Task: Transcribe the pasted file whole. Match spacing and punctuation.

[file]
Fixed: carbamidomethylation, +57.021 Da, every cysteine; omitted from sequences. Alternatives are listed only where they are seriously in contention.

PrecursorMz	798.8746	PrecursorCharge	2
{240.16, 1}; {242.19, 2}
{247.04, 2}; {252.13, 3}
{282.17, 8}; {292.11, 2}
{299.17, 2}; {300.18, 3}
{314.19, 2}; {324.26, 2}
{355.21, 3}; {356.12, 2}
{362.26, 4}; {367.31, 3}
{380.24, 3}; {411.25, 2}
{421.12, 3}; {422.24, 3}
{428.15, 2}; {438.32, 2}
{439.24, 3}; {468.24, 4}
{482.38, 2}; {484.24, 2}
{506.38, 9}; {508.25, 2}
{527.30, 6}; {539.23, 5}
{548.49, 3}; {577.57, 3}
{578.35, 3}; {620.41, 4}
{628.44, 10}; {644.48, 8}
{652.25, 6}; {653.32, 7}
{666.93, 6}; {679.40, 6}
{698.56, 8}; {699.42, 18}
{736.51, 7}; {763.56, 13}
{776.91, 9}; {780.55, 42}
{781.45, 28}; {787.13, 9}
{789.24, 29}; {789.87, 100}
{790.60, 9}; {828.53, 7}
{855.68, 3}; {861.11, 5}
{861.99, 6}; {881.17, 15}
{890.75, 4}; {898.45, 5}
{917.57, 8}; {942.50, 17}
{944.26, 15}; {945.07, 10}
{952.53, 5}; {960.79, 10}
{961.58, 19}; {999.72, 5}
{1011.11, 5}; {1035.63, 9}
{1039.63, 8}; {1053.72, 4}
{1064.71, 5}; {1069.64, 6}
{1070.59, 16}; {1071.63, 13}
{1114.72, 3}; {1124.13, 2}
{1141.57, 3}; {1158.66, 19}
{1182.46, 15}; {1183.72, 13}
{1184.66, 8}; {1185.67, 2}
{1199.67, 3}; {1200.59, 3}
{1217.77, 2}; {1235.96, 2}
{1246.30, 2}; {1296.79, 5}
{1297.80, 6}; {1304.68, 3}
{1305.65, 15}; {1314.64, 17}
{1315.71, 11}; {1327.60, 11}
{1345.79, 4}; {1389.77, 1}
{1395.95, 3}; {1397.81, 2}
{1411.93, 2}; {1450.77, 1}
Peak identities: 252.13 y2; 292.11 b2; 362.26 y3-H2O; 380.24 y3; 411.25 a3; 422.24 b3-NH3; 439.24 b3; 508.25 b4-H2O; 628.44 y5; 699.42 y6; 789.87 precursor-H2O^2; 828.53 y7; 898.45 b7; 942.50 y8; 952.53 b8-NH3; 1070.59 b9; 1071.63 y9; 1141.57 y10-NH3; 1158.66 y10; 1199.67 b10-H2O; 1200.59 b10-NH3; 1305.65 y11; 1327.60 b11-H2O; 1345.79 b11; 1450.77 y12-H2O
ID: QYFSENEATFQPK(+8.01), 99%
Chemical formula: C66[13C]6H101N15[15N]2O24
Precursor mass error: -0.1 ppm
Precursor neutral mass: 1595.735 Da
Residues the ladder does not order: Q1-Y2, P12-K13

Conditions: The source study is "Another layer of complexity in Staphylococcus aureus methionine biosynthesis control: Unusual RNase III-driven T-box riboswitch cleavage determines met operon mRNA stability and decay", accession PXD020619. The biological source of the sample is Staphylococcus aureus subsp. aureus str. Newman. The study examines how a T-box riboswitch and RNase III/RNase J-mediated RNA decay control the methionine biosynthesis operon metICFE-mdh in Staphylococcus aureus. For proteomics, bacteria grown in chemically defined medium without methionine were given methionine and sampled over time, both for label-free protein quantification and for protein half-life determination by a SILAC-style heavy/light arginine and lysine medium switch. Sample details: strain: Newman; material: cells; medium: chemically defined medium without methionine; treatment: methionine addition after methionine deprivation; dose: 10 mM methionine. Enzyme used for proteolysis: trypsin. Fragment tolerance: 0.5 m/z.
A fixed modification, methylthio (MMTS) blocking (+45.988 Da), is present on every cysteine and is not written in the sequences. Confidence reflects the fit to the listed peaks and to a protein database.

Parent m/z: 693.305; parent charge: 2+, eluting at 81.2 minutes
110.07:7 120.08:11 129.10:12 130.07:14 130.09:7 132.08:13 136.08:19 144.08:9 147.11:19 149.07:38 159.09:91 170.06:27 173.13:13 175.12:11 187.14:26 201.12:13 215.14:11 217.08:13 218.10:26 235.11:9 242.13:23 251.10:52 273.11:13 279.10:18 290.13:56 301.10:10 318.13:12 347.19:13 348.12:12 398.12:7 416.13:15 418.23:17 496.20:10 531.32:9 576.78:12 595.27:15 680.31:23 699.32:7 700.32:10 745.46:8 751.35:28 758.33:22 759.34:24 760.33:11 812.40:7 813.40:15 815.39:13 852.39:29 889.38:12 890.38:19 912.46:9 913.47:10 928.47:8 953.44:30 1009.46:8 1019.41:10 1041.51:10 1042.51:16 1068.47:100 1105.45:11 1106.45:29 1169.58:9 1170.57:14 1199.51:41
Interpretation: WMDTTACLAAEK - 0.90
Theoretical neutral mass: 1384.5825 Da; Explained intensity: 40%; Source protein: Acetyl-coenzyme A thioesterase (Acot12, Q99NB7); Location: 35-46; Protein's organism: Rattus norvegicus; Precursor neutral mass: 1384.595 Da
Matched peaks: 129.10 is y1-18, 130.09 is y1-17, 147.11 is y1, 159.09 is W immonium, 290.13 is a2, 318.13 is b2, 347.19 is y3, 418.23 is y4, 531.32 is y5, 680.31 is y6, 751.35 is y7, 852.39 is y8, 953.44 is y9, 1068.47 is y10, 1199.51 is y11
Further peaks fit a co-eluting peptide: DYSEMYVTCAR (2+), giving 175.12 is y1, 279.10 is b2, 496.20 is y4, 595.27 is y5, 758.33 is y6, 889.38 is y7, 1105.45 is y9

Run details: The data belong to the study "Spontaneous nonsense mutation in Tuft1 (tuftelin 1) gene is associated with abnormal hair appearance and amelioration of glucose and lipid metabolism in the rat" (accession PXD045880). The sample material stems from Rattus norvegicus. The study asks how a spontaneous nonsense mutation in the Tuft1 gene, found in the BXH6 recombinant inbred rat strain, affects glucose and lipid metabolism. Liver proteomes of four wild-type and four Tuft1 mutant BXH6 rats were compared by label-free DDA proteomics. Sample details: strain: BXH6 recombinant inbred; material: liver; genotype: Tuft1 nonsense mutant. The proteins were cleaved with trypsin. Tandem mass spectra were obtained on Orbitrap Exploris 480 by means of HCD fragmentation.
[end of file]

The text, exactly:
Fixed: carbamidomethylation, +57.021 Da, every cysteine; omitted from sequences. Alternatives are listed only where they are seriously in contention.

PrecursorMz	798.8746	PrecursorCharge	2
{240.16, 1}; {242.19, 2}
{247.04, 2}; {252.13, 3}
{282.17, 8}; {292.11, 2}
{299.17, 2}; {300.18, 3}
{314.19, 2}; {324.26, 2}
{355.21, 3}; {356.12, 2}
{362.26, 4}; {367.31, 3}
{380.24, 3}; {411.25, 2}
{421.12, 3}; {422.24, 3}
{428.15, 2}; {438.32, 2}
{439.24, 3}; {468.24, 4}
{482.38, 2}; {484.24, 2}
{506.38, 9}; {508.25, 2}
{527.30, 6}; {539.23, 5}
{548.49, 3}; {577.57, 3}
{578.35, 3}; {620.41, 4}
{628.44, 10}; {644.48, 8}
{652.25, 6}; {653.32, 7}
{666.93, 6}; {679.40, 6}
{698.56, 8}; {699.42, 18}
{736.51, 7}; {763.56, 13}
{776.91, 9}; {780.55, 42}
{781.45, 28}; {787.13, 9}
{789.24, 29}; {789.87, 100}
{790.60, 9}; {828.53, 7}
{855.68, 3}; {861.11, 5}
{861.99, 6}; {881.17, 15}
{890.75, 4}; {898.45, 5}
{917.57, 8}; {942.50, 17}
{944.26, 15}; {945.07, 10}
{952.53, 5}; {960.79, 10}
{961.58, 19}; {999.72, 5}
{1011.11, 5}; {1035.63, 9}
{1039.63, 8}; {1053.72, 4}
{1064.71, 5}; {1069.64, 6}
{1070.59, 16}; {1071.63, 13}
{1114.72, 3}; {1124.13, 2}
{1141.57, 3}; {1158.66, 19}
{1182.46, 15}; {1183.72, 13}
{1184.66, 8}; {1185.67, 2}
{1199.67, 3}; {1200.59, 3}
{1217.77, 2}; {1235.96, 2}
{1246.30, 2}; {1296.79, 5}
{1297.80, 6}; {1304.68, 3}
{1305.65, 15}; {1314.64, 17}
{1315.71, 11}; {1327.60, 11}
{1345.79, 4}; {1389.77, 1}
{1395.95, 3}; {1397.81, 2}
{1411.93, 2}; {1450.77, 1}
Peak identities: 252.13 y2; 292.11 b2; 362.26 y3-H2O; 380.24 y3; 411.25 a3; 422.24 b3-NH3; 439.24 b3; 508.25 b4-H2O; 628.44 y5; 699.42 y6; 789.87 precursor-H2O^2; 828.53 y7; 898.45 b7; 942.50 y8; 952.53 b8-NH3; 1070.59 b9; 1071.63 y9; 1141.57 y10-NH3; 1158.66 y10; 1199.67 b10-H2O; 1200.59 b10-NH3; 1305.65 y11; 1327.60 b11-H2O; 1345.79 b11; 1450.77 y12-H2O
ID: QYFSENEATFQPK(+8.01), 99%
Chemical formula: C66[13C]6H101N15[15N]2O24
Precursor mass error: -0.1 ppm
Precursor neutral mass: 1595.735 Da
Residues the ladder does not order: Q1-Y2, P12-K13

Conditions: The source study is "Another layer of complexity in Staphylococcus aureus methionine biosynthesis control: Unusual RNase III-driven T-box riboswitch cleavage determines met operon mRNA stability and decay", accession PXD020619. The biological source of the sample is Staphylococcus aureus subsp. aureus str. Newman. The study examines how a T-box riboswitch and RNase III/RNase J-mediated RNA decay control the methionine biosynthesis operon metICFE-mdh in Staphylococcus aureus. For proteomics, bacteria grown in chemically defined medium without methionine were given methionine and sampled over time, both for label-free protein quantification and for protein half-life determination by a SILAC-style heavy/light arginine and lysine medium switch. Sample details: strain: Newman; material: cells; medium: chemically defined medium without methionine; treatment: methionine addition after methionine deprivation; dose: 10 mM methionine. Enzyme used for proteolysis: trypsin. Fragment tolerance: 0.5 m/z.
A fixed modification, methylthio (MMTS) blocking (+45.988 Da), is present on every cysteine and is not written in the sequences. Confidence reflects the fit to the listed peaks and to a protein database.

Parent m/z: 693.305; parent charge: 2+, eluting at 81.2 minutes
110.07:7 120.08:11 129.10:12 130.07:14 130.09:7 132.08:13 136.08:19 144.08:9 147.11:19 149.07:38 159.09:91 170.06:27 173.13:13 175.12:11 187.14:26 201.12:13 215.14:11 217.08:13 218.10:26 235.11:9 242.13:23 251.10:52 273.11:13 279.10:18 290.13:56 301.10:10 318.13:12 347.19:13 348.12:12 398.12:7 416.13:15 418.23:17 496.20:10 531.32:9 576.78:12 595.27:15 680.31:23 699.32:7 700.32:10 745.46:8 751.35:28 758.33:22 759.34:24 760.33:11 812.40:7 813.40:15 815.39:13 852.39:29 889.38:12 890.38:19 912.46:9 913.47:10 928.47:8 953.44:30 1009.46:8 1019.41:10 1041.51:10 1042.51:16 1068.47:100 1105.45:11 1106.45:29 1169.58:9 1170.57:14 1199.51:41
Interpretation: WMDTTACLAAEK - 0.90
Theoretical neutral mass: 1384.5825 Da; Explained intensity: 40%; Source protein: Acetyl-coenzyme A thioesterase (Acot12, Q99NB7); Location: 35-46; Protein's organism: Rattus norvegicus; Precursor neutral mass: 1384.595 Da
Matched peaks: 129.10 is y1-18, 130.09 is y1-17, 147.11 is y1, 159.09 is W immonium, 290.13 is a2, 318.13 is b2, 347.19 is y3, 418.23 is y4, 531.32 is y5, 680.31 is y6, 751.35 is y7, 852.39 is y8, 953.44 is y9, 1068.47 is y10, 1199.51 is y11
Further peaks fit a co-eluting peptide: DYSEMYVTCAR (2+), giving 175.12 is y1, 279.10 is b2, 496.20 is y4, 595.27 is y5, 758.33 is y6, 889.38 is y7, 1105.45 is y9

Run details: The data belong to the study "Spontaneous nonsense mutation in Tuft1 (tuftelin 1) gene is associated with abnormal hair appearance and amelioration of glucose and lipid metabolism in the rat" (accession PXD045880). The sample material stems from Rattus norvegicus. The study asks how a spontaneous nonsense mutation in the Tuft1 gene, found in the BXH6 recombinant inbred rat strain, affects glucose and lipid metabolism. Liver proteomes of four wild-type and four Tuft1 mutant BXH6 rats were compared by label-free DDA proteomics. Sample details: strain: BXH6 recombinant inbred; material: liver; genotype: Tuft1 nonsense mutant. The proteins were cleaved with trypsin. Tandem mass spectra were obtained on Orbitrap Exploris 480 by means of HCD fragmentation.